It was painful to read about the two main characters and how they drove from place to place looking for an elusive family in order to return an urn filled with cremated remains. As they drove from place to place and city to city, the fact that they were always a step or two behind got old. I have never been to Bulgaria and the book did nothing to entice me to travel there. Next time out, maybe Kostova will concentrate more on the story instead of the unimportant details that slowed down the progress.
She becomes involved in a hunt for the owner of a wooden box which she discovers contains ashes. Bulgaria is a country dear to Kosovo's heart and she makes a great deal of references to the beauty and past history of the country.
The book goes on for a great length and I wonder if it would have kept my interest if I had more of an understanding of where Kosovo was coming from which I finally realized at the end of the book in the Author's Note. Leanne M, Librarian Alexandra Boyd arrives in Bulgaria to teach and while helping an elderly couple into a taxi, she later realizes she has one of their bags.
Determined to return the bag to its rightful owner she sets out on a journey of unexpected mystery, danger, history, and healing.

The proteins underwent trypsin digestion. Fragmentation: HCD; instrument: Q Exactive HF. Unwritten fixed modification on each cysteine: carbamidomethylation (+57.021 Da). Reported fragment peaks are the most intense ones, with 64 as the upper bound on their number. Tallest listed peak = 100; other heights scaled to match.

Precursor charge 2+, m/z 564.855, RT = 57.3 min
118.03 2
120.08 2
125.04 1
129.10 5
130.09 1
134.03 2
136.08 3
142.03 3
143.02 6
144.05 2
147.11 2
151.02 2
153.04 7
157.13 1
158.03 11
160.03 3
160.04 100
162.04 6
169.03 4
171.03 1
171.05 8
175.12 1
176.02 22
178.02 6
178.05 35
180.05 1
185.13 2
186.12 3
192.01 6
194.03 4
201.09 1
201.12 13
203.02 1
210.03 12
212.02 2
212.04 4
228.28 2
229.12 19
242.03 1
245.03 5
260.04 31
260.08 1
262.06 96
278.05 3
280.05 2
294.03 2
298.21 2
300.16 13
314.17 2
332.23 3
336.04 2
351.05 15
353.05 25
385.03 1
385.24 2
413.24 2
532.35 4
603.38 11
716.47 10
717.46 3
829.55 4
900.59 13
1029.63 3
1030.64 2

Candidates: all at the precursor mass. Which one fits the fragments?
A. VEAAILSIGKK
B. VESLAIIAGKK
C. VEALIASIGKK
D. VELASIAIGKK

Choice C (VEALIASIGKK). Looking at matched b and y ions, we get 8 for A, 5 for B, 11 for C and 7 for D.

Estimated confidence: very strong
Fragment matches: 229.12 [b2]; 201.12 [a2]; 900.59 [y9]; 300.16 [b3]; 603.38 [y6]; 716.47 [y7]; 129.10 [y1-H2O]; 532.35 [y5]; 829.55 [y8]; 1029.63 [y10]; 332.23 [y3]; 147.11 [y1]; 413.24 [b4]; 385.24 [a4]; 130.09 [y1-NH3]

Okay, it isn't fantasy or sci-fi but the elements I love in those stories are here. Adventure, new horizons, philosophies, some things to learn and think about. Those are all present in this book. I am sad that it has ended and think I may have to read it again sometime with Audible version. The text-to-speech was great but with this taking place in Bulgaria, I needed someone to pronounce words better than the British female robot.
Which usually works quite well for me, but there were some names that when I was reading with my eyes too, I could see they were not pronounced anywhere NEAR right.
The main character is well developed, the secondaries not as deeply but the story wasn't about them so that was okay by me. With the person so developed and the world so real I felt I was watching a movie.
In fact, this would make a marvelous movie, there is just so much depth here! The time of the book moves back and forth from about WWII and now. The political themes presented seem very poignant, and apropos warnings to our current system and how delicate it is. But my favorite part of the book, though the saddest, was how music played a part in the day to day survival of the musician.
I don't want to expound on this as it would be a spoiler. Needless to say, it gave me the unavoidable courage to face the cold of my studio and play the piano for as long as my fingers could move, and then left me with a fire to get back in there as soon and as often as I can as Spring brings warmer weather.
Oh, how I wish there were a book two. I don't know how it could be done as none of the situations or people remain in the right places for that. But I did want to see what happens now that the main character has made friends with the musician's son.